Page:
By adding IR phosphor 19, infrared light not normally detectable by photocathode 12 can be detected. When IR phosphor 19 is placed at the input end 17 a of the image intensifier tube 16 near photocathode 12. Infrared light of 1 to 3 microns in wavelength impinges on IR phosphor 19, photons of a wavelength detectable by photocathode 12 is emitted by IR phosphor 19 and sent to photocathode 12. As these photons are converted to electrons and sent through the image intensifier tube 16, the output would be a bright flash of light. If IR phosphor 19 covers all of photocathode 12, then the entire screen would produce a bright flash in response to infrared light. Alternatively, IR phosphor 19 can be placed in a certain pattern, like an “x” in front of photocathode 12. Then, incident IR light could produce a bright x-shaped flash at the output of image intensifier tube 10.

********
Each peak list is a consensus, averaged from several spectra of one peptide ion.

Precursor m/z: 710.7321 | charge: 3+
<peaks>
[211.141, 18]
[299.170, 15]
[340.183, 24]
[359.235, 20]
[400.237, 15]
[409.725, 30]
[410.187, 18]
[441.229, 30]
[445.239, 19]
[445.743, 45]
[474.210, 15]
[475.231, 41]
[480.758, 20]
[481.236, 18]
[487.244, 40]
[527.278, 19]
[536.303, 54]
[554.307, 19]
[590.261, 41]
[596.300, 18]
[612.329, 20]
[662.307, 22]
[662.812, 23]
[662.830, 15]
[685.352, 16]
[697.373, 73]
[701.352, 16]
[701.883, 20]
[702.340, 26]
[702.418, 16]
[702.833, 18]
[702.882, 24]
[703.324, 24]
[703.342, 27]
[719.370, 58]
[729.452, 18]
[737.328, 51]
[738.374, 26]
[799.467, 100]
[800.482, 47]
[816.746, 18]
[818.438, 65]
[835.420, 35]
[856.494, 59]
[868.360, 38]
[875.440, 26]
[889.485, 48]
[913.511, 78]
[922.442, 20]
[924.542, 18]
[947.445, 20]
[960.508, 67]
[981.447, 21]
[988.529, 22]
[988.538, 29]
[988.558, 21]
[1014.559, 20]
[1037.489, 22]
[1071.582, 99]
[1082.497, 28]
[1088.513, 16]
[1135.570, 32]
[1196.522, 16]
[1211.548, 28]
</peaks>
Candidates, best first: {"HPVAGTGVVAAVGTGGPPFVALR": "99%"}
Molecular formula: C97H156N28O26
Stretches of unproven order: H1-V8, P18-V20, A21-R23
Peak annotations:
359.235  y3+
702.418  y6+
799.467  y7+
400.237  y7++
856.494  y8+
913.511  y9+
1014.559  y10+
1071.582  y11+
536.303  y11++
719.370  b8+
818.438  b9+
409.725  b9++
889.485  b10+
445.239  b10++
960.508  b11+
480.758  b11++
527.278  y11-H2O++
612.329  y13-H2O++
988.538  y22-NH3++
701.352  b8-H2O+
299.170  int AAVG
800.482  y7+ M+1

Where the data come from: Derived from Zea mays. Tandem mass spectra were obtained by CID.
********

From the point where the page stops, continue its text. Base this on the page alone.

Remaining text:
While the invention has been particularly shown and described by the foregoing detailed description, it will be understood by those skilled in the art that various other changes in form and detail may be made without departing from the spirit and scope of the invention.
|Cited Patent||Filing date||Publication date||Applicant||Title|
|US3892966 *||Jan 10, 1974||Jul 1, 1975||Us Navy||Infrared vidicon|
|US4730141 *||Mar 21, 1986||Mar 8, 1988||Galileo Electro-Optics Corp.||Imaging tube having a reflective photocathode and internal optical means|
|US4839569 *||Dec 8, 1987||Jun 13, 1989||Varo, Inc.||Method and apparatus for providing gain control for an image intensifier tube|